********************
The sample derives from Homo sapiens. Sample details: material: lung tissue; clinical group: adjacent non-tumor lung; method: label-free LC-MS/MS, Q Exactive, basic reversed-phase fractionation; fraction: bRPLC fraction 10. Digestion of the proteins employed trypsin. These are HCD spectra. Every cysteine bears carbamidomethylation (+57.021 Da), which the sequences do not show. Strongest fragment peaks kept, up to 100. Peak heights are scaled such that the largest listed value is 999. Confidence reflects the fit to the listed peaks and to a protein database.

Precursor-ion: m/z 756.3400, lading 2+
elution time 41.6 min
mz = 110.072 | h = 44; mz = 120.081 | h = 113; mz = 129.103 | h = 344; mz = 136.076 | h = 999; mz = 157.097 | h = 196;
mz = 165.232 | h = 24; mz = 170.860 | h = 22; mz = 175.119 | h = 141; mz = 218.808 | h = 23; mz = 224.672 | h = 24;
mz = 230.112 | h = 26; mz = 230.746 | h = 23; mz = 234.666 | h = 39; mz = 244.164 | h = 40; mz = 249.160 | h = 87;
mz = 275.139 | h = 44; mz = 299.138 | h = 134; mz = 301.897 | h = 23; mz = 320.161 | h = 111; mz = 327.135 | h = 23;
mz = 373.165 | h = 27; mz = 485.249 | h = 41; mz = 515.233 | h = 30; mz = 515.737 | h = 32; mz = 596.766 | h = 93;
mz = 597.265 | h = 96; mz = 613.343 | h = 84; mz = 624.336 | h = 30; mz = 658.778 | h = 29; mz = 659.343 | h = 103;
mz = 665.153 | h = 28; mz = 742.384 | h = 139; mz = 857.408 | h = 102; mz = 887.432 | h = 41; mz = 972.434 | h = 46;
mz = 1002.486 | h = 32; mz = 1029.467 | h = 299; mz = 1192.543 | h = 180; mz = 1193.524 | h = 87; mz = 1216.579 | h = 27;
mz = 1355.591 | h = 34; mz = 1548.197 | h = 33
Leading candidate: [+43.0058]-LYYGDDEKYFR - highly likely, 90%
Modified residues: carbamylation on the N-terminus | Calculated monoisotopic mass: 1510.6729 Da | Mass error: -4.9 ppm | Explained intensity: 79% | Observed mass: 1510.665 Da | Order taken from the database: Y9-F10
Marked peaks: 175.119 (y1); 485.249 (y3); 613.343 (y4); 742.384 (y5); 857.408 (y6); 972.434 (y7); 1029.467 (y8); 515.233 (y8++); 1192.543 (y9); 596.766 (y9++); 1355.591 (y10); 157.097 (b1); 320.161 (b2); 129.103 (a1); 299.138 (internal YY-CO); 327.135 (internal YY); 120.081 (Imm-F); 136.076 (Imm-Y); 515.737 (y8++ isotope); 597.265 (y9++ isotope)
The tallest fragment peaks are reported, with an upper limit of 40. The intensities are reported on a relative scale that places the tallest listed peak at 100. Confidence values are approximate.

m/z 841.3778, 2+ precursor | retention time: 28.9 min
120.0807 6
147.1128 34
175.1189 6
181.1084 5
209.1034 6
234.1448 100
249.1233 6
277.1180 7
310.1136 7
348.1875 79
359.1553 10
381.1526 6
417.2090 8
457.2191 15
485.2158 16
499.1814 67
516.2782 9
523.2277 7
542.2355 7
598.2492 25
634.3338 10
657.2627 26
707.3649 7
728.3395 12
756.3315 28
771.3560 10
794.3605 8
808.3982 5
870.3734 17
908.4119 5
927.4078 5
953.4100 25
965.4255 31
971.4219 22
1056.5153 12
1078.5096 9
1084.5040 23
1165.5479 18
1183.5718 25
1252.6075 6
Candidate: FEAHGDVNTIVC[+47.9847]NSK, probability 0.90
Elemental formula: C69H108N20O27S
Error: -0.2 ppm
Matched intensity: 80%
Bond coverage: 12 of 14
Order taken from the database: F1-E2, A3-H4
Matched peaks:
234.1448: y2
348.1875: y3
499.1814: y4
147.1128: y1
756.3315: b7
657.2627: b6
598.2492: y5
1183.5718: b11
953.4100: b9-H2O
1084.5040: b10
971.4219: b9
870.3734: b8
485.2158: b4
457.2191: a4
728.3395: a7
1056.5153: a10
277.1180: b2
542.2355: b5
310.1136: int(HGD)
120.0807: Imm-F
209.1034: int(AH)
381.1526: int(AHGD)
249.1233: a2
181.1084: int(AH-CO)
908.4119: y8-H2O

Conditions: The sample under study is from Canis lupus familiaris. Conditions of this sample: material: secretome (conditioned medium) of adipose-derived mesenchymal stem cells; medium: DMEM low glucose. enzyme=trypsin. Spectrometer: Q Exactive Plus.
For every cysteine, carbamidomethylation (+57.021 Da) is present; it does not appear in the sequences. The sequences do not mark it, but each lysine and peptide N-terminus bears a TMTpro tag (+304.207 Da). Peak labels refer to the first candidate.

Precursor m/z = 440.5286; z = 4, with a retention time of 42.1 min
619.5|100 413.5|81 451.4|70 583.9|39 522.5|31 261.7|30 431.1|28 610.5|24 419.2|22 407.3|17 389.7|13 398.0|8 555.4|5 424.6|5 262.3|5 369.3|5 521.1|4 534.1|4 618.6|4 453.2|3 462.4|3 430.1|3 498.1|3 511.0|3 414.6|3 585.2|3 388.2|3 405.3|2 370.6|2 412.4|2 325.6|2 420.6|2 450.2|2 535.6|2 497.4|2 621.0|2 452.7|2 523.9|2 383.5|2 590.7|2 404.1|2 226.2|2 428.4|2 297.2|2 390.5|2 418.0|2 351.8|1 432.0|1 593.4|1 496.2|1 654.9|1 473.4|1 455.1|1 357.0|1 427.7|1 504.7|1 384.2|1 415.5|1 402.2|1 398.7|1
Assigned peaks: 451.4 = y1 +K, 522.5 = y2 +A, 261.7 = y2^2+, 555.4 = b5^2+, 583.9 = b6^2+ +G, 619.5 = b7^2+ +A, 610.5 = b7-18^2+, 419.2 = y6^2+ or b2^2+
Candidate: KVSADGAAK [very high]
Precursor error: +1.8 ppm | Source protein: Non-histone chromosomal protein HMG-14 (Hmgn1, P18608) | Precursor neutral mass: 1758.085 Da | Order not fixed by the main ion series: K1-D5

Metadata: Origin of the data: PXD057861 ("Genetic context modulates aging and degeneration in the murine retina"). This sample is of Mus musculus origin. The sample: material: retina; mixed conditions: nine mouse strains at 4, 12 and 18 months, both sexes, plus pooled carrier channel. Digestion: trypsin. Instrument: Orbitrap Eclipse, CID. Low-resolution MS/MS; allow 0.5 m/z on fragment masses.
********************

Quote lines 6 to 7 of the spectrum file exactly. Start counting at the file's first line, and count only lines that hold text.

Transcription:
mz = 230.112 | h = 26; mz = 230.746 | h = 23; mz = 234.666 | h = 39; mz = 244.164 | h = 40; mz = 249.160 | h = 87;
mz = 275.139 | h = 44; mz = 299.138 | h = 134; mz = 301.897 | h = 23; mz = 320.161 | h = 111; mz = 327.135 | h = 23;